The Audacity Of Vagueness

I haven’t yet had a chance to watch the speech Barack Obama gave in Berlin. But I have a feeling that it will not measure up to all of the hype and hysteria that have surrounded it. When a candidate for President gives a speech overseas, his audience is mainly used as props and the real focus of the speech are the folks back home. You know, the ones that vote. When a President gives a speech overseas, that speech is necessarily filled with substance and serious diplomatic meaning. The words of a President are consequential. The words of a candidate for President don’t amount to anything in diplomatic terms because a candidate for President is in no position whatsoever to promise anything.

Thus, I am not surprised by Andrew Ferguson’s review of the Obama speech. Seeing as how Barack Obama really didn’t have anything consequential to say and was just looking for a fabulous set of television images to be beamed back hom, it shouldn’t come as a surprise that for all of the great imagery, the speech Obama gave struck Ferguson as being nothing more than fluff. I will reserve full judgment until I have a change to watch the speech myself. But I imagine that I will wonder what the big deal was.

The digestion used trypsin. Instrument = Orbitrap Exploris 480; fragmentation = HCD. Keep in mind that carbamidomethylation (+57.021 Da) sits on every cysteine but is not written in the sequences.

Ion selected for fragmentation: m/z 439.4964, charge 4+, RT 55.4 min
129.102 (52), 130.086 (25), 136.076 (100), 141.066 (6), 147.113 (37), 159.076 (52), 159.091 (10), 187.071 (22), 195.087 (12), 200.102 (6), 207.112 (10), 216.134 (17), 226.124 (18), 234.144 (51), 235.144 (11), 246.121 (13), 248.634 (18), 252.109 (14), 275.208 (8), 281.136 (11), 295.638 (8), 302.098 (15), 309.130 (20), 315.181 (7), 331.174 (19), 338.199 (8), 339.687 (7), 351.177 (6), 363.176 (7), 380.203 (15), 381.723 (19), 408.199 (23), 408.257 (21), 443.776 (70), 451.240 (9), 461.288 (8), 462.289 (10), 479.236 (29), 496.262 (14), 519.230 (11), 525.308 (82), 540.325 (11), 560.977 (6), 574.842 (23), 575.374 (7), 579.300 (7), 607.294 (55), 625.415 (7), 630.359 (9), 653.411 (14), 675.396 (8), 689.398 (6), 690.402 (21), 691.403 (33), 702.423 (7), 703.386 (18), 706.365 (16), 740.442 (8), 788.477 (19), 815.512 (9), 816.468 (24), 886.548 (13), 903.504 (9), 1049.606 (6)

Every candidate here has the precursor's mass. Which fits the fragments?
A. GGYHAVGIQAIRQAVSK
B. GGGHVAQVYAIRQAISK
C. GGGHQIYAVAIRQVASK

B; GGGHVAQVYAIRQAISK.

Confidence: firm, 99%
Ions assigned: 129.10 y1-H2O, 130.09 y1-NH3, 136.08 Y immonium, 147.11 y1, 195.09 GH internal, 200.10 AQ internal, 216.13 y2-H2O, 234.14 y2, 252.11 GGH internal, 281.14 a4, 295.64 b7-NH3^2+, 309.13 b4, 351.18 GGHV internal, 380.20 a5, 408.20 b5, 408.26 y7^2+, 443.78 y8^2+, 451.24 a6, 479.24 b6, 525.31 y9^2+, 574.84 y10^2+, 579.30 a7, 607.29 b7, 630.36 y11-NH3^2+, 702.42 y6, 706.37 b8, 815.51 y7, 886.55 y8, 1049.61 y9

Somewhat relatedly, we are reminded anew that Obama does not meet with the foreign press to answer their questions. That’s the thing about his campaign. His undoubted eloquence causes many people to miss the fact that lots of times, he doesn’t appear to have anything interesting to say. But eventually, they catch on.